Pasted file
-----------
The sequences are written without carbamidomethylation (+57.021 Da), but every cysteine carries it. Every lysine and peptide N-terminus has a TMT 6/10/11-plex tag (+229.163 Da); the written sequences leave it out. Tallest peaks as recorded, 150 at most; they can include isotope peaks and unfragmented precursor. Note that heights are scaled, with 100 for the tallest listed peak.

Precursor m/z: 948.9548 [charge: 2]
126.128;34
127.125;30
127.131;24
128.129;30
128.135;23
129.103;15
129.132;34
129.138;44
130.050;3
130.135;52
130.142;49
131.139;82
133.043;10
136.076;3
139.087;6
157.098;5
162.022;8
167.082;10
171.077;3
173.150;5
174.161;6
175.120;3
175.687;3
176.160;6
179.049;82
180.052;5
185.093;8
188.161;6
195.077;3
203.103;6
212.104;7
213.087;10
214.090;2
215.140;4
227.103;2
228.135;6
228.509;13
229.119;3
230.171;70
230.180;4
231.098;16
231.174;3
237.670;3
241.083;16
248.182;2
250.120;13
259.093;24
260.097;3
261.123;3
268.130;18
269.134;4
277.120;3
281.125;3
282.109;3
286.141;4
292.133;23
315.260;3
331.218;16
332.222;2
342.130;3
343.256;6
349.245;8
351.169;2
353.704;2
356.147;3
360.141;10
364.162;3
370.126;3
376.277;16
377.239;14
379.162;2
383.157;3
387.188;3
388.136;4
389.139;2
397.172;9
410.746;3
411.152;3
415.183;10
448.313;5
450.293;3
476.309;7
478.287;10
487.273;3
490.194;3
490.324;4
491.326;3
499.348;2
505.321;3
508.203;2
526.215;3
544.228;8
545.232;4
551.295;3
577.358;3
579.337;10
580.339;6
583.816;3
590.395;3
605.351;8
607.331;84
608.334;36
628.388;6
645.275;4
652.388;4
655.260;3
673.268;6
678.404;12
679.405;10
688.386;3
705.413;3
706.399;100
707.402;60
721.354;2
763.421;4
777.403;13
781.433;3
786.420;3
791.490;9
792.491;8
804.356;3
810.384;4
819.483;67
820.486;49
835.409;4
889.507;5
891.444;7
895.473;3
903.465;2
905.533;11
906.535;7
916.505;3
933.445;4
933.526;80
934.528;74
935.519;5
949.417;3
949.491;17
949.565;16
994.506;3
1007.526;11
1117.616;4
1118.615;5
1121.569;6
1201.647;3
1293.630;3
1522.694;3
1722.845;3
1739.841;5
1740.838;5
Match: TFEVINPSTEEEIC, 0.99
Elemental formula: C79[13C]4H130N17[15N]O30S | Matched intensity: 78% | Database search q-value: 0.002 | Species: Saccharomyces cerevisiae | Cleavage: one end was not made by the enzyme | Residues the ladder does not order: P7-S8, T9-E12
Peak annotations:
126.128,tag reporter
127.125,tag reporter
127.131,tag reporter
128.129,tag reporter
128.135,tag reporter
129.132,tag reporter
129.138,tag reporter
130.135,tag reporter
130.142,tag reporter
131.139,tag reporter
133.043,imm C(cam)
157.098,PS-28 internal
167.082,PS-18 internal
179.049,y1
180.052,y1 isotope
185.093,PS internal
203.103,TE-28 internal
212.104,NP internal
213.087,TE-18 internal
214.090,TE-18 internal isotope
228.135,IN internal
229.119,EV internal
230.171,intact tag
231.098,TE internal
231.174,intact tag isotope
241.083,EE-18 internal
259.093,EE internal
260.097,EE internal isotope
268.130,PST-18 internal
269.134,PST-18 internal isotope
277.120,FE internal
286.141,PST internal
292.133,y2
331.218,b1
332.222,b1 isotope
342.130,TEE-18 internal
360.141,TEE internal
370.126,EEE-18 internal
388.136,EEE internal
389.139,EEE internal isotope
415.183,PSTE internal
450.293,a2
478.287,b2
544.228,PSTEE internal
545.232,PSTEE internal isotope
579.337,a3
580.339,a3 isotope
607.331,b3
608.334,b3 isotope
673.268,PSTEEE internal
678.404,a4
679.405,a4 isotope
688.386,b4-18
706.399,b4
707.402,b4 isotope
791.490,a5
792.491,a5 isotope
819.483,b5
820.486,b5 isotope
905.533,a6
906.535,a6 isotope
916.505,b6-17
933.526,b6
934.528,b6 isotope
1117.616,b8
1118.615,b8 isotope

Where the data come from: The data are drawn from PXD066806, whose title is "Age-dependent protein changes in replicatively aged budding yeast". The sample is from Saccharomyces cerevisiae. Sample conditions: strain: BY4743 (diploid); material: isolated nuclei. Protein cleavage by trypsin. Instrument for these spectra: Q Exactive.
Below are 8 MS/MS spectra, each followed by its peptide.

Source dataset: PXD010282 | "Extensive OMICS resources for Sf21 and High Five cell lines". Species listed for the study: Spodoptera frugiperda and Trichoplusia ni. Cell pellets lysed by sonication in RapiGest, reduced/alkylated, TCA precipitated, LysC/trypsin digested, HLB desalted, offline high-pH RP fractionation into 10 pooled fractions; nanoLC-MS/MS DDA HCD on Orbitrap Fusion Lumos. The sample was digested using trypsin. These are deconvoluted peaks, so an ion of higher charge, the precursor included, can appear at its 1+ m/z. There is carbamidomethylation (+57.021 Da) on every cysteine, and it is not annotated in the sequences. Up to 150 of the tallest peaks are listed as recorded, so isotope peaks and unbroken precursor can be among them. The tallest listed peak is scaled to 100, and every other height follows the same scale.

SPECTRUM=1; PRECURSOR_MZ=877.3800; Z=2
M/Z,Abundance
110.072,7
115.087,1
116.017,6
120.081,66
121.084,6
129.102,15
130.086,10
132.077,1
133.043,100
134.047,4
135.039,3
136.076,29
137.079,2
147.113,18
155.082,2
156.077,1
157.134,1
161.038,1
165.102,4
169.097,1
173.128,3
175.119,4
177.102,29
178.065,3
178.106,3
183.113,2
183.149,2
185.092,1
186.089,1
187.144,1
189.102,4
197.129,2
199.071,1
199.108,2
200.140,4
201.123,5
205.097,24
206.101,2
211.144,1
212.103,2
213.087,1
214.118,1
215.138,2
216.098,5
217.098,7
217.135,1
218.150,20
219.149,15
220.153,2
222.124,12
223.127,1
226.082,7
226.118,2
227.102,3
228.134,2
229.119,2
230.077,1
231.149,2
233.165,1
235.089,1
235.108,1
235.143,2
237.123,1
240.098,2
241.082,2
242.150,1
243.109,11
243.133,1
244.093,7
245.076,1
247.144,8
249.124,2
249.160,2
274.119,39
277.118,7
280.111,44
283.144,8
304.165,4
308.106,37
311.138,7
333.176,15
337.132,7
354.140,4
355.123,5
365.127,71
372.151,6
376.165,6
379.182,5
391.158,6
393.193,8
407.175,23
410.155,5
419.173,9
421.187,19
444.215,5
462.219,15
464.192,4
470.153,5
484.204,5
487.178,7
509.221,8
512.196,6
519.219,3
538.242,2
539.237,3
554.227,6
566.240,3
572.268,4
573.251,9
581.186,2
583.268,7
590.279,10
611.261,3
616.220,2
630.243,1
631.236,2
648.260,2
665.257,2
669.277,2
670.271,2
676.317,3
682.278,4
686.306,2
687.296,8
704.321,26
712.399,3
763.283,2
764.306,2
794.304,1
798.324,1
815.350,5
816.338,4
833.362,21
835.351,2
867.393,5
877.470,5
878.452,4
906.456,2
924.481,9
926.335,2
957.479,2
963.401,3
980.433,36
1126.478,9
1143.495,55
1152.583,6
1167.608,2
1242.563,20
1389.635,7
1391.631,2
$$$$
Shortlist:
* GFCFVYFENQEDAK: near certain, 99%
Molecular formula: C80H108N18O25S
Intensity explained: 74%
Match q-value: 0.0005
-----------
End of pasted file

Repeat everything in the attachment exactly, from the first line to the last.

The sequences are written without carbamidomethylation (+57.021 Da), but every cysteine carries it. Every lysine and peptide N-terminus has a TMT 6/10/11-plex tag (+229.163 Da); the written sequences leave it out. Tallest peaks as recorded, 150 at most; they can include isotope peaks and unfragmented precursor. Note that heights are scaled, with 100 for the tallest listed peak.

Precursor m/z: 948.9548 [charge: 2]
126.128;34
127.125;30
127.131;24
128.129;30
128.135;23
129.103;15
129.132;34
129.138;44
130.050;3
130.135;52
130.142;49
131.139;82
133.043;10
136.076;3
139.087;6
157.098;5
162.022;8
167.082;10
171.077;3
173.150;5
174.161;6
175.120;3
175.687;3
176.160;6
179.049;82
180.052;5
185.093;8
188.161;6
195.077;3
203.103;6
212.104;7
213.087;10
214.090;2
215.140;4
227.103;2
228.135;6
228.509;13
229.119;3
230.171;70
230.180;4
231.098;16
231.174;3
237.670;3
241.083;16
248.182;2
250.120;13
259.093;24
260.097;3
261.123;3
268.130;18
269.134;4
277.120;3
281.125;3
282.109;3
286.141;4
292.133;23
315.260;3
331.218;16
332.222;2
342.130;3
343.256;6
349.245;8
351.169;2
353.704;2
356.147;3
360.141;10
364.162;3
370.126;3
376.277;16
377.239;14
379.162;2
383.157;3
387.188;3
388.136;4
389.139;2
397.172;9
410.746;3
411.152;3
415.183;10
448.313;5
450.293;3
476.309;7
478.287;10
487.273;3
490.194;3
490.324;4
491.326;3
499.348;2
505.321;3
508.203;2
526.215;3
544.228;8
545.232;4
551.295;3
577.358;3
579.337;10
580.339;6
583.816;3
590.395;3
605.351;8
607.331;84
608.334;36
628.388;6
645.275;4
652.388;4
655.260;3
673.268;6
678.404;12
679.405;10
688.386;3
705.413;3
706.399;100
707.402;60
721.354;2
763.421;4
777.403;13
781.433;3
786.420;3
791.490;9
792.491;8
804.356;3
810.384;4
819.483;67
820.486;49
835.409;4
889.507;5
891.444;7
895.473;3
903.465;2
905.533;11
906.535;7
916.505;3
933.445;4
933.526;80
934.528;74
935.519;5
949.417;3
949.491;17
949.565;16
994.506;3
1007.526;11
1117.616;4
1118.615;5
1121.569;6
1201.647;3
1293.630;3
1522.694;3
1722.845;3
1739.841;5
1740.838;5
Match: TFEVINPSTEEEIC, 0.99
Elemental formula: C79[13C]4H130N17[15N]O30S | Matched intensity: 78% | Database search q-value: 0.002 | Species: Saccharomyces cerevisiae | Cleavage: one end was not made by the enzyme | Residues the ladder does not order: P7-S8, T9-E12
Peak annotations:
126.128,tag reporter
127.125,tag reporter
127.131,tag reporter
128.129,tag reporter
128.135,tag reporter
129.132,tag reporter
129.138,tag reporter
130.135,tag reporter
130.142,tag reporter
131.139,tag reporter
133.043,imm C(cam)
157.098,PS-28 internal
167.082,PS-18 internal
179.049,y1
180.052,y1 isotope
185.093,PS internal
203.103,TE-28 internal
212.104,NP internal
213.087,TE-18 internal
214.090,TE-18 internal isotope
228.135,IN internal
229.119,EV internal
230.171,intact tag
231.098,TE internal
231.174,intact tag isotope
241.083,EE-18 internal
259.093,EE internal
260.097,EE internal isotope
268.130,PST-18 internal
269.134,PST-18 internal isotope
277.120,FE internal
286.141,PST internal
292.133,y2
331.218,b1
332.222,b1 isotope
342.130,TEE-18 internal
360.141,TEE internal
370.126,EEE-18 internal
388.136,EEE internal
389.139,EEE internal isotope
415.183,PSTE internal
450.293,a2
478.287,b2
544.228,PSTEE internal
545.232,PSTEE internal isotope
579.337,a3
580.339,a3 isotope
607.331,b3
608.334,b3 isotope
673.268,PSTEEE internal
678.404,a4
679.405,a4 isotope
688.386,b4-18
706.399,b4
707.402,b4 isotope
791.490,a5
792.491,a5 isotope
819.483,b5
820.486,b5 isotope
905.533,a6
906.535,a6 isotope
916.505,b6-17
933.526,b6
934.528,b6 isotope
1117.616,b8
1118.615,b8 isotope

Where the data come from: The data are drawn from PXD066806, whose title is "Age-dependent protein changes in replicatively aged budding yeast". The sample is from Saccharomyces cerevisiae. Sample conditions: strain: BY4743 (diploid); material: isolated nuclei. Protein cleavage by trypsin. Instrument for these spectra: Q Exactive.
Below are 8 MS/MS spectra, each followed by its peptide.

Source dataset: PXD010282 | "Extensive OMICS resources for Sf21 and High Five cell lines". Species listed for the study: Spodoptera frugiperda and Trichoplusia ni. Cell pellets lysed by sonication in RapiGest, reduced/alkylated, TCA precipitated, LysC/trypsin digested, HLB desalted, offline high-pH RP fractionation into 10 pooled fractions; nanoLC-MS/MS DDA HCD on Orbitrap Fusion Lumos. The sample was digested using trypsin. These are deconvoluted peaks, so an ion of higher charge, the precursor included, can appear at its 1+ m/z. There is carbamidomethylation (+57.021 Da) on every cysteine, and it is not annotated in the sequences. Up to 150 of the tallest peaks are listed as recorded, so isotope peaks and unbroken precursor can be among them. The tallest listed peak is scaled to 100, and every other height follows the same scale.

SPECTRUM=1; PRECURSOR_MZ=877.3800; Z=2
M/Z,Abundance
110.072,7
115.087,1
116.017,6
120.081,66
121.084,6
129.102,15
130.086,10
132.077,1
133.043,100
134.047,4
135.039,3
136.076,29
137.079,2
147.113,18
155.082,2
156.077,1
157.134,1
161.038,1
165.102,4
169.097,1
173.128,3
175.119,4
177.102,29
178.065,3
178.106,3
183.113,2
183.149,2
185.092,1
186.089,1
187.144,1
189.102,4
197.129,2
199.071,1
199.108,2
200.140,4
201.123,5
205.097,24
206.101,2
211.144,1
212.103,2
213.087,1
214.118,1
215.138,2
216.098,5
217.098,7
217.135,1
218.150,20
219.149,15
220.153,2
222.124,12
223.127,1
226.082,7
226.118,2
227.102,3
228.134,2
229.119,2
230.077,1
231.149,2
233.165,1
235.089,1
235.108,1
235.143,2
237.123,1
240.098,2
241.082,2
242.150,1
243.109,11
243.133,1
244.093,7
245.076,1
247.144,8
249.124,2
249.160,2
274.119,39
277.118,7
280.111,44
283.144,8
304.165,4
308.106,37
311.138,7
333.176,15
337.132,7
354.140,4
355.123,5
365.127,71
372.151,6
376.165,6
379.182,5
391.158,6
393.193,8
407.175,23
410.155,5
419.173,9
421.187,19
444.215,5
462.219,15
464.192,4
470.153,5
484.204,5
487.178,7
509.221,8
512.196,6
519.219,3
538.242,2
539.237,3
554.227,6
566.240,3
572.268,4
573.251,9
581.186,2
583.268,7
590.279,10
611.261,3
616.220,2
630.243,1
631.236,2
648.260,2
665.257,2
669.277,2
670.271,2
676.317,3
682.278,4
686.306,2
687.296,8
704.321,26
712.399,3
763.283,2
764.306,2
794.304,1
798.324,1
815.350,5
816.338,4
833.362,21
835.351,2
867.393,5
877.470,5
878.452,4
906.456,2
924.481,9
926.335,2
957.479,2
963.401,3
980.433,36
1126.478,9
1143.495,55
1152.583,6
1167.608,2
1242.563,20
1389.635,7
1391.631,2
$$$$
Shortlist:
* GFCFVYFENQEDAK: near certain, 99%
Molecular formula: C80H108N18O25S
Intensity explained: 74%
Match q-value: 0.0005